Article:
Other essays in the collection examine lordship in the west, relying on material evidence to complement scanty documentary records from Gaelic areas. Connie Kelleher, in the volume's most exciting essay, excavates O'Driscoll lordship in southern Cork. From a few randomly preserved texts and preliminary archaeological reports, she reconstructs the seat of O'Driscoll power at Baltimore over four centuries. These Gaelic lords maintained themselves with a small fleet of ships good for both fishing and piracy--not unlike classic Vikings--and by controlling the port that guarded access to inland markets. When profitable, they also rented their navy to the highest bidder. And when times were tough, they came ashore to reoccupy inland castles and lands normally lent to tenants. Despite much guesswork about quays and jetties, types of ships, and the clues that still lie buried at unexcavated O'Driscoll forts, Kelleher crafts a dramatic story of crafty back-country lords strategizing to survive changing times.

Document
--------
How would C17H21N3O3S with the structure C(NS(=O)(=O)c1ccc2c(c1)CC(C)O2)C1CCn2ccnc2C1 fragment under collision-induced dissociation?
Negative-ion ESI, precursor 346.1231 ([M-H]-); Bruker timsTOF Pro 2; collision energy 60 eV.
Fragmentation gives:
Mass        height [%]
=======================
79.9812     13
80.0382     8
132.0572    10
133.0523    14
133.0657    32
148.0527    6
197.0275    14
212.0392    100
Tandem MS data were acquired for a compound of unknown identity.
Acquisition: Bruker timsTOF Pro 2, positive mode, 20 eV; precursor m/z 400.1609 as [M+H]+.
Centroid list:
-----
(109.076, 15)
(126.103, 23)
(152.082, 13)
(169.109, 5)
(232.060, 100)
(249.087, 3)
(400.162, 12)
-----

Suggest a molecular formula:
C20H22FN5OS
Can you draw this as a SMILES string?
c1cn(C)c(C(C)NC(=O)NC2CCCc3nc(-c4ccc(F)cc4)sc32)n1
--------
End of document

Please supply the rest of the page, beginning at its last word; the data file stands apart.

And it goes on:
The spread of lordly architecture is a major theme in several of the essays. John Malcolm's survey of castles and towers in the Uí Fhiacrach Muaidhe territory of Connacht, on the fringe of English expansion, maps these structures onto earlier sites of western lordship. Malcolm shows how the first generations of invading lords often expropriated sites of earlier Gaelic lordships near plentiful natural resources and existing villages. However, after the establishment of these outposts, thirteenth-century English castle-builders chose locations for reasons other than defense. Like castle-builders back home in England, they considered aesthetics. Some even built landscapes to enhance their homes, creating completely new towns, constructing formal gardens, and preserving deer parks in a show of lordly confidence about their power.